My guest this week on The Scariest Part is author Alethea Kontis, whose new novel is Besphinxed. Here is the publisher’s description:
Heather Hayden has everything a young witch could desire: beauty, money, popularity, and exceptionally strong magical powers. Too bad she’s also got a dysfunctional family that couldn’t care less about her and a Head Witch who’s watching her every move. Heather has no idea what she wants. But she’s pretty sure it’s not some low-rent cat shifter boy from goddess-knows-where, despite the fact that their paths keep crossing again and again…and again.
Owen Liddell is in big trouble. A hundred years ago, a descendant of Arachne tricked him into staring into the eyes of the Great Sphinx, leaving him bespelled into the form a cat. Now Arachne’s sisters have found him again and placed one of their own as a substitute teacher at Harmswood. And if that weren’t bad enough, destiny got involved, tangling his heart up with the most popular witch in school: his best friend Kai’s sworn enemy.
Can Owen escape the evil spider sisters, thwart the spell, rescue the girl, save his friendship and pass his finals all before Zombie Prom? It seems unlikely. But unlikely things are known to happen in Nocturne Falls…
And now, let’s hear what the scariest part was for Alethea Kontis:
Besphinxed is the third book in my Harmswood Academy trilogy, written in the Nocturne Falls Universe. Kristen Painter’s original Nocturne Falls books are paranormal romantic comedies set in a town that celebrates Halloween all year round (to mask the fact that things like witches and werewolves really exist). My books were the first in the Universe geared toward young adults. So I had my work cut out for me from the get-go: Find a way to mix YA, romance, comedy, fantasy, adventure, and horror into tightly-paced short novels based in someone else’s world.
But I am a princess known for juggling the genres in a myriad of formats — these elements just happen to be the gingerbread from which my magical wheelhouse is built! (How’s that for mixing metaphors?) I took to this universe like a fairy to a wishing well. But things still popped up to surprise me during the process of writing this trilogy, and Besphinxed was no exception.
Because there were times when Heather Hayden’s character scared the hell out of me.
Heather spends the first two books as the quintessential Mean Girl of Harmswood Academy. She’s the richest, most powerful, and most popular girl in school. (She’s totally Head Cheerleader, OF COURSE.) She’s a bully to the local girls, who refer to Heather and her two besties as the “Godawful Gothwitches,” because they never wear anything but black. Heather has done some terrible things — mostly because she doesn’t care about anyone but herself — and she’s careless with her magic.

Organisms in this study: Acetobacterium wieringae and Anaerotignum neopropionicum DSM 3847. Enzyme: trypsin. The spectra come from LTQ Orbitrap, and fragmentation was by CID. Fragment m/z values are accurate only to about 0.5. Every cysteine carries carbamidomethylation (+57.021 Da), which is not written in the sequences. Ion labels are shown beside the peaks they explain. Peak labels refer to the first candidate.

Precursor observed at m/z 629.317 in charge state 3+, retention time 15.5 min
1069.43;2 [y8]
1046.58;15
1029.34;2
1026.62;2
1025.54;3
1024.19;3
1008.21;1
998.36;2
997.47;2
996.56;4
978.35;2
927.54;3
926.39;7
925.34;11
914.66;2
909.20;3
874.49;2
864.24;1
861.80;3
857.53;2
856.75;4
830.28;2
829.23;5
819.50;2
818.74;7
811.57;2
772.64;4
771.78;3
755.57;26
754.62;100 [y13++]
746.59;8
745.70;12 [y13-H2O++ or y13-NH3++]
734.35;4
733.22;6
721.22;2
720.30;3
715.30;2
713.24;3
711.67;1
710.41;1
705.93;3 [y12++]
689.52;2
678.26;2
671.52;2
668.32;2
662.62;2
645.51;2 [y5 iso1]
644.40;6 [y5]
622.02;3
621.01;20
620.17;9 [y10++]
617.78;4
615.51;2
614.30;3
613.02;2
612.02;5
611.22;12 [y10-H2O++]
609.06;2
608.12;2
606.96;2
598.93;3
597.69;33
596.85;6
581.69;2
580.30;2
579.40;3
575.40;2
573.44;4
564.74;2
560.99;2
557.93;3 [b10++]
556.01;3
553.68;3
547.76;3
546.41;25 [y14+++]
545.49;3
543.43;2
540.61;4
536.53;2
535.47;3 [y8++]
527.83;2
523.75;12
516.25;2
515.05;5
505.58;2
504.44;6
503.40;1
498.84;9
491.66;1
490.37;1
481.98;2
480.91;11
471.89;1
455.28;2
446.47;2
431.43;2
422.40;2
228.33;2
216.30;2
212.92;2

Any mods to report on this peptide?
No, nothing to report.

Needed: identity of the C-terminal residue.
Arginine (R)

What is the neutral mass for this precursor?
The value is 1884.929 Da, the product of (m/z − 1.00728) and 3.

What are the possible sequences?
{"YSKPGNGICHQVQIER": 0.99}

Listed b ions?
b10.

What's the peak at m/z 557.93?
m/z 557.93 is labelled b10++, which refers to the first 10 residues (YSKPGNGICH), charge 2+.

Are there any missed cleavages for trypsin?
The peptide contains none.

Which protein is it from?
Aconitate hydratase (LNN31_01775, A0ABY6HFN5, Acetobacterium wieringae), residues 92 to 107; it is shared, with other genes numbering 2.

But in Besphinxed, Heather takes the spotlight and becomes the heroine of the piece. This meant I had to figure out the machinations behind WHY she did all the shocking things she did. As someone who was often ostracized and bullied by these sorts of girls in school, it wasn’t exactly a headspace I was looking to get into.
But if George R. R. Martin could create sympathy for Jamie Lannister, then by gods I could do the same for Heather Hayden.
First step: Create a terrifically dysfunctional home life.
Well, who had more troubles than Jan Brady?
So I made Heather a middle sister (because witches should always come in threes). Her older sister Taylor (*cough* Swift) would be the picture of perfection and her younger sister Katy (*cough* Perry) would be the rebellious attention-seeker. Add an absent father and a self-absorbed mother and voila! Heather is now a flawed-but-decent-enough girl raised by people who care more about their own drama than they care about her — a situation that results in Heather believing some pretty horrible things about herself.
Second step: Show how that dysfunction bleeds into Heather’s school life.
This is where the bullying reared its ugly head, as well as the acceptance of toxic masculinity for the sake of reputation…and other similarly bad choices. My goal was ultimately for Heather to recognize the difference between healthy relationships and bad ones, and to begin learning how to tell the difference.
My goal was NOT to look in the mirror and suddenly see Heather looking back.
Authors write what we know. It’s difficult to write a hero or heroine that doesn’t resemble ourselves in some small way. But I did not expect to see so much of myself in Heather. I ended up in some bad relationships before I learned to recognize what was good for me. (I totally made some bad choices based on those, too.) I am the middle of three sisters in my family, right between the perfect eldest and the rebel youngest. I grew up with an absent father and a challenging mother.
I found myself crying when I wrote the chapter where Heather visits her family in Vermont — her happy place. MY happy place. It was like a razor blade that cut right to the bone, so sharp and quick that I didn’t notice until it had already happened.
I came from a background just like Heather’s. I invented the petri dish that had grown Heather, but after doing so, I realized that same sort of petri dish had grown me as well.
Maybe those Mean Girls of my childhood weren’t the monsters I had imagined, so far removed from my own precious world. If fate had dotted her Is and crossed her Ts a little differently, I might have been that Mean Girl.
And maybe, in the story of someone else’s life, I was.
What a horrifying thought.